6. How can you say ”Polisario exerts more effective control over its territory than does the government of Mauritania”? You are comparing a separatist faction to a SOVEREIGN NATION, how could that be? Please read the wiki leaks on terrorism in the region as well the concern of the US, UK, France, Spain on the situation in Tindouf camps south Algeria.

    7. The inhabitants of Tindouf camps aren’t free to go out of the camps. Only relatives to Polisario Front officials can go out of the camps. People without voice are persecuted and oppressed. Some of them are SLAVES as the very famous Australian film STOLEN screened which justify their resignation (FYI, Stolen was initially destinated to the usual propaganda of Polisario Front/Algeria but when the directors discovered slavery in Tindouf camps they decided to focus on it).

    8. There will be no specific international status to the east side of the Berm. The new international status will be global and will concern the whole Western Sahara region. It’s actually under the sovereign Moroccan administration. The new one will be the Autonomous region of Western Sahara under the Moroccan sovereignty.

    9. Polisario camps will be dismantled sooner or later. Those who confirmed to you that arms will talk again are those who benefit from the status quo, the officials who gain rewards. Bear in mind, you talk to officials in Tindouf camps who are authorized to talk to foreigners.

    10. Scenario 1: Polisario officials and Algerian observers aren’t independent. The figures of 165.000 are simply far from the reality. The UNHCR and WFP made a broad estimation of 85.000 to give aids. The former leaders of Polisario Front who returned to Morocco reported they aren’t more than 46.000 people!!! Who knows, Algeria has never permitted an independent census to maintain pressure on the international community. Morocco made the great effort to cancel the total integration demand to the benefit of autonomy. Polisario Front and Algeria have to get rid of historical spirit of revenge and negotiate on autonomy basis.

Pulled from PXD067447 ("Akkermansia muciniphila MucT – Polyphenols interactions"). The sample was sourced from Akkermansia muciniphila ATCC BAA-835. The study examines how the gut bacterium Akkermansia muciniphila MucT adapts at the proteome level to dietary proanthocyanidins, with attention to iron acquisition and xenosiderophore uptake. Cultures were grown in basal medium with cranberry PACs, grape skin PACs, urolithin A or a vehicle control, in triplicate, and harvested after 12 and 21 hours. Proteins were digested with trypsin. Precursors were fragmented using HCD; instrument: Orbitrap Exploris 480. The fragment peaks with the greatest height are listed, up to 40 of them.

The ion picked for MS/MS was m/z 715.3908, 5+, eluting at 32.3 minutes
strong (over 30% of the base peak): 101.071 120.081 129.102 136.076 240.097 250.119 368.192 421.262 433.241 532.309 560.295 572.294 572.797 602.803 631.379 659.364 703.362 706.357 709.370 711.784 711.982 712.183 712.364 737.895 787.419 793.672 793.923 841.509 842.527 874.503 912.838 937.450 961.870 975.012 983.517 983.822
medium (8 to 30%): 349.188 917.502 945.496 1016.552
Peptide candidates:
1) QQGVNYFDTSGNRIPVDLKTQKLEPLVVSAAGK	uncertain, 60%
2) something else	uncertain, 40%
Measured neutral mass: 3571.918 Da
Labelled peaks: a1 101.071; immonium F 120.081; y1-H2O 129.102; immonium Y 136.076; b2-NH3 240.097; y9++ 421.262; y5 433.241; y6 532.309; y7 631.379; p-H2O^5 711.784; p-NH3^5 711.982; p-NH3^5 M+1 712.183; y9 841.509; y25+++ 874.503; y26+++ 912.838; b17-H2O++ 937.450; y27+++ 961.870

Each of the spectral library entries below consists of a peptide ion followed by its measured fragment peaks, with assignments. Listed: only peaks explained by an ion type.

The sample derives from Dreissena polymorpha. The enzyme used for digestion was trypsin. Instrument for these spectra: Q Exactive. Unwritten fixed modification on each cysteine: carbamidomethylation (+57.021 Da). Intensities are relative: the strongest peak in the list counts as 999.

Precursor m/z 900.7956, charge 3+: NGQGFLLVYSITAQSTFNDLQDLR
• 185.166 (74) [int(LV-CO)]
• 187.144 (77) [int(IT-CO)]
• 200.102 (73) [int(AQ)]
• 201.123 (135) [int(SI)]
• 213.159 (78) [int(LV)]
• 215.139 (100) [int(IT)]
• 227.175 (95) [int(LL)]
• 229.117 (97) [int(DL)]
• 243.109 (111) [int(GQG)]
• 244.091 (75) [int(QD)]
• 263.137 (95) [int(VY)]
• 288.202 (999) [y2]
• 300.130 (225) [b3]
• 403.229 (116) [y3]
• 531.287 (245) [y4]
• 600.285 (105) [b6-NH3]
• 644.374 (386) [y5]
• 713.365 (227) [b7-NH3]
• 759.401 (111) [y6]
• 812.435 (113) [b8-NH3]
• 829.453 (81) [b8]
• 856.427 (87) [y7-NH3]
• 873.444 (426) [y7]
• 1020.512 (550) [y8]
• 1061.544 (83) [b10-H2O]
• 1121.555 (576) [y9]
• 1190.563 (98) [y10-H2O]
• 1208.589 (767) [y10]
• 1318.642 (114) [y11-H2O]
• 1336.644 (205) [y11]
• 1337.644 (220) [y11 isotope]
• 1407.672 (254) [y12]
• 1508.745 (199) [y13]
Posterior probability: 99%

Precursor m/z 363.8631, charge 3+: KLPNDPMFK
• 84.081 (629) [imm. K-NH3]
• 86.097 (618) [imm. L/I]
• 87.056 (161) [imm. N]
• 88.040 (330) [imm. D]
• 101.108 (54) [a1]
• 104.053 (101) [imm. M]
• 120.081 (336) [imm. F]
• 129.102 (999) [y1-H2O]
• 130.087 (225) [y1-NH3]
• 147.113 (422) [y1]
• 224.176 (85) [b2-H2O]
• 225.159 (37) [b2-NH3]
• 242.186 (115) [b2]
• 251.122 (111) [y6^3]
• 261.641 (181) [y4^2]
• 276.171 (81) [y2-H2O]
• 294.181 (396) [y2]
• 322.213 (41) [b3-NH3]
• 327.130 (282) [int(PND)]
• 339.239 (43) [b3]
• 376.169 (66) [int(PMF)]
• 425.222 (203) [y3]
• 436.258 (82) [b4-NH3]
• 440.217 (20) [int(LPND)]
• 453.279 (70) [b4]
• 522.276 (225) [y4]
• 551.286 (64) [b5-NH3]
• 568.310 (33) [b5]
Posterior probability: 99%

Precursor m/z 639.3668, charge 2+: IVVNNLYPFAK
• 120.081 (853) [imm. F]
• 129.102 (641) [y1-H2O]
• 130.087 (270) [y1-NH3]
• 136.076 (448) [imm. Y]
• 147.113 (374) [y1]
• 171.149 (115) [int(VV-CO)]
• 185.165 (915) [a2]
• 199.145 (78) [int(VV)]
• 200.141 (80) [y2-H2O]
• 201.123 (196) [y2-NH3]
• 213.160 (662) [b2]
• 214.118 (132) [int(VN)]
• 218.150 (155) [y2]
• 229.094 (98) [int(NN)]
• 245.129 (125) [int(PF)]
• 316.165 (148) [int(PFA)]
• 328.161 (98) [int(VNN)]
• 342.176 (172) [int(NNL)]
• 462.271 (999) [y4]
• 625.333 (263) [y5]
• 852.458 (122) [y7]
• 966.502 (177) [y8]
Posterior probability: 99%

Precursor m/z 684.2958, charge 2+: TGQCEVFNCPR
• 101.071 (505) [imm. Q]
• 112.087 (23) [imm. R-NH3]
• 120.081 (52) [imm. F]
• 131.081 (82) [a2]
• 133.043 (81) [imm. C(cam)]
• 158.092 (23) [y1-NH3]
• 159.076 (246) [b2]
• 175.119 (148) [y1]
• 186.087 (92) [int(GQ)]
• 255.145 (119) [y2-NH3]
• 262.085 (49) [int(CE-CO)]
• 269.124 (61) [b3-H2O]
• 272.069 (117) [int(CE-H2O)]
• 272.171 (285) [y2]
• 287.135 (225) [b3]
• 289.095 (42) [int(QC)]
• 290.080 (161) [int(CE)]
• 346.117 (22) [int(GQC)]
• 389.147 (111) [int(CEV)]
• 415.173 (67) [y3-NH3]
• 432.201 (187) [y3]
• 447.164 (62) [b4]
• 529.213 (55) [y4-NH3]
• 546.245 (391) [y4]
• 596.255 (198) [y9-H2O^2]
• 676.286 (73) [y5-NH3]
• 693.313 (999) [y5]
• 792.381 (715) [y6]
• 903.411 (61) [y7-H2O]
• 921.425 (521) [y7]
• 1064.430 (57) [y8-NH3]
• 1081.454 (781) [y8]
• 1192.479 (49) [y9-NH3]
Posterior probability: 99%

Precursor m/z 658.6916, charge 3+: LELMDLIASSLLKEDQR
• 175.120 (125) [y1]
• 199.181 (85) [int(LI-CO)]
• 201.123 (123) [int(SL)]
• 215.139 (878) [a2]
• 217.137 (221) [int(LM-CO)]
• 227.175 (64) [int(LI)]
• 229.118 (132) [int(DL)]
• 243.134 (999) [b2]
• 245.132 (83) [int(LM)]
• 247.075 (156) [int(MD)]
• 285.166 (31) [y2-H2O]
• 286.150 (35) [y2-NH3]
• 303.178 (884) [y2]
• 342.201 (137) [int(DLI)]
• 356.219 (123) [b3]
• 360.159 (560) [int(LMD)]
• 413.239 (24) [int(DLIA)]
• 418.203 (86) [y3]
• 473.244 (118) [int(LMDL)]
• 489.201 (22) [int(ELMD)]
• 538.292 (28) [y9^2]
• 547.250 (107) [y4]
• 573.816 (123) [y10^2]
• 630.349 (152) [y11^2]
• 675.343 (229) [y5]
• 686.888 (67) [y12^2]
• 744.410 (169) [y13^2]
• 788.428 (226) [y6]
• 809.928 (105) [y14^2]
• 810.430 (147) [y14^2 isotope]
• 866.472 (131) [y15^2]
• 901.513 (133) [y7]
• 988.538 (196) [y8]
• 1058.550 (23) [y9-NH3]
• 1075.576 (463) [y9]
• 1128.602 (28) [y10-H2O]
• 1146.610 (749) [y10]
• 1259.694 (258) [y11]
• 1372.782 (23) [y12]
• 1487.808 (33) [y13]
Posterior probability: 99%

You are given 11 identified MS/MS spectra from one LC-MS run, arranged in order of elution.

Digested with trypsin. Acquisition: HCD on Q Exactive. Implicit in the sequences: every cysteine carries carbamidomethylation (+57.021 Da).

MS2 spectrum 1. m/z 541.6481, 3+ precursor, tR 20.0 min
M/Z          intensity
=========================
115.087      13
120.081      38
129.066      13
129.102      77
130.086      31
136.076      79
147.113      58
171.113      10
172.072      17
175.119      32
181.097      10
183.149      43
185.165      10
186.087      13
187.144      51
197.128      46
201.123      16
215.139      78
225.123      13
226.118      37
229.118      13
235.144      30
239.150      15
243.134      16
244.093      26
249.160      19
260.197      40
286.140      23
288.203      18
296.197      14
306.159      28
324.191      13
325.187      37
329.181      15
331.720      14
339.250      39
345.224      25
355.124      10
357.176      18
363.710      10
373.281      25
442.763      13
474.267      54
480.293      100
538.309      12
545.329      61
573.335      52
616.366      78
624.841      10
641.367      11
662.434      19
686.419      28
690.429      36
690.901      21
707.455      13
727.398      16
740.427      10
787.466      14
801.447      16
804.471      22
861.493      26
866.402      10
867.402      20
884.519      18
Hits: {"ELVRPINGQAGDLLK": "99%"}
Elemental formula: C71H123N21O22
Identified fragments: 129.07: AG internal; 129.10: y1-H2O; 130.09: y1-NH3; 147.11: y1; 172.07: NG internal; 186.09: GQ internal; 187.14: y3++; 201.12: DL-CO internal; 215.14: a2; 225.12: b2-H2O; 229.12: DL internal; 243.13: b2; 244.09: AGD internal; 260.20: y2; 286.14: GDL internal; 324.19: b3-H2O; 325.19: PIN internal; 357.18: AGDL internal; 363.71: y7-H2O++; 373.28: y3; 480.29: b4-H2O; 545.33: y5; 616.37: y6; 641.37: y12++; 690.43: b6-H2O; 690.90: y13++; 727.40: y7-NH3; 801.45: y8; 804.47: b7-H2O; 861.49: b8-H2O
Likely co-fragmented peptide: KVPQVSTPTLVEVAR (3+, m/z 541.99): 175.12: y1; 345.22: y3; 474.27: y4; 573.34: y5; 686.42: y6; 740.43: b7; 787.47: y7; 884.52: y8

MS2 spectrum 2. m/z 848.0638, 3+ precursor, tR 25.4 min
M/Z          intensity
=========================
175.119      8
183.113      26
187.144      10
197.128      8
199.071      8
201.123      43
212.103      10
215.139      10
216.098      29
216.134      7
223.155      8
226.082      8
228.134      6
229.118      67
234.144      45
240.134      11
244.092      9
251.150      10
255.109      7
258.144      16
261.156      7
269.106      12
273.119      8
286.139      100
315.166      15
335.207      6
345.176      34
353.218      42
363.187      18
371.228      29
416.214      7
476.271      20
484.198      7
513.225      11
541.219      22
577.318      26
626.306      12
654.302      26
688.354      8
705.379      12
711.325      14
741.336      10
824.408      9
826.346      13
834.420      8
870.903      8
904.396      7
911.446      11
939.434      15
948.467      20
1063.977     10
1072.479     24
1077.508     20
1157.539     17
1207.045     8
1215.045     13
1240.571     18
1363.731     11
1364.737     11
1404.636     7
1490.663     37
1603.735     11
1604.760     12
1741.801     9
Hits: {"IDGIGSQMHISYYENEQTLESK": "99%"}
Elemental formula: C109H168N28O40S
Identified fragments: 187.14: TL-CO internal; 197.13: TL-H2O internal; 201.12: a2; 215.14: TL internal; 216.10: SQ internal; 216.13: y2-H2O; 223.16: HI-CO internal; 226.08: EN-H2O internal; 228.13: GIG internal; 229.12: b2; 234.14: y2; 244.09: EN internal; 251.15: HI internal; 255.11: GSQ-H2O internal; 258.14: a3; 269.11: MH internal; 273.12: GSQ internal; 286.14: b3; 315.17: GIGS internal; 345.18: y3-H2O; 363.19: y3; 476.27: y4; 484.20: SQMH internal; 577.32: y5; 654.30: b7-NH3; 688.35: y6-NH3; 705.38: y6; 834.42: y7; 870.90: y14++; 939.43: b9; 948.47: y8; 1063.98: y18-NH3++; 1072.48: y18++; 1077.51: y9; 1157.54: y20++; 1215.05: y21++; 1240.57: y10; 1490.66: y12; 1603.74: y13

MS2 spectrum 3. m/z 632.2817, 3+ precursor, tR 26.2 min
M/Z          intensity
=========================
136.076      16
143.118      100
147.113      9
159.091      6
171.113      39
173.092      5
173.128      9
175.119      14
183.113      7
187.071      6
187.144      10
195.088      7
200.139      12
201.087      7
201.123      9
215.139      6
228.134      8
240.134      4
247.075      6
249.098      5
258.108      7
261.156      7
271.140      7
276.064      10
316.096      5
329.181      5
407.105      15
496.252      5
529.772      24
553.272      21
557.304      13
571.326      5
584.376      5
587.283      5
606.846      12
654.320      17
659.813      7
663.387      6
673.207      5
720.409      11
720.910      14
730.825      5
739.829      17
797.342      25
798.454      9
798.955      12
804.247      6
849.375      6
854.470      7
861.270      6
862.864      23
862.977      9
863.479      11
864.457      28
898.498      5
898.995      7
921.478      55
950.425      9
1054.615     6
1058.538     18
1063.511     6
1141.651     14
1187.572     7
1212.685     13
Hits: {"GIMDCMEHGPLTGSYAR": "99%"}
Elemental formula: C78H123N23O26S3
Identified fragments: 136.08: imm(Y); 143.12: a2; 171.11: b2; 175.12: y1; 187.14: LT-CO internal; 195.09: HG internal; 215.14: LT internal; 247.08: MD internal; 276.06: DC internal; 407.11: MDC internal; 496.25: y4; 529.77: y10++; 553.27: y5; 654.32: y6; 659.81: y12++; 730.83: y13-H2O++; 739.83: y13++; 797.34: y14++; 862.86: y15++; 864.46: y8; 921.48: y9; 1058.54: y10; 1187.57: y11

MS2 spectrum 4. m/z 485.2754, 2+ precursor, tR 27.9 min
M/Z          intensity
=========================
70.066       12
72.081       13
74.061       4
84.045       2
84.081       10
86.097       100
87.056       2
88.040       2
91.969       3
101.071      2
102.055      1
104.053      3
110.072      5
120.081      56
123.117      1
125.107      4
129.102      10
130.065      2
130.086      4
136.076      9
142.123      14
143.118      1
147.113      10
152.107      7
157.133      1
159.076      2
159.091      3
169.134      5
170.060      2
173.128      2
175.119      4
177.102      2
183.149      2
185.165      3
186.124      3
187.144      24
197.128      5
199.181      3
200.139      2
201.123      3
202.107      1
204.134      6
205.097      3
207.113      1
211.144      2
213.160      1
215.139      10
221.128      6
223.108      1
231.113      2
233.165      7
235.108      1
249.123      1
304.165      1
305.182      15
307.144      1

11. Scenario 2: FYI the administration of the east side of the Berm is established in the west side for security reasons. There are many secured places in the region where well known nomads (and not terrorists) can cross the wall of sand.

    12. Scenario 3: There is no way to implement a micro-nation in this part of the world.

    13. Scenario 4: the 4th scenario should be to establish a republic in the Algerian land but before Algeria should accept an independent census and let free those without voice who want to return back to Morocco.

    14. Both of us improvised specialists in international laws, I believe you should keep your scientist statute and I feel cleverer in business 🙂 WE ARE REALLY BAD.

    15. Morocco autonomy proposal is supported by the entire unionist western Saharawis. Are you denying the existence of unionism in the Western Sahara Region?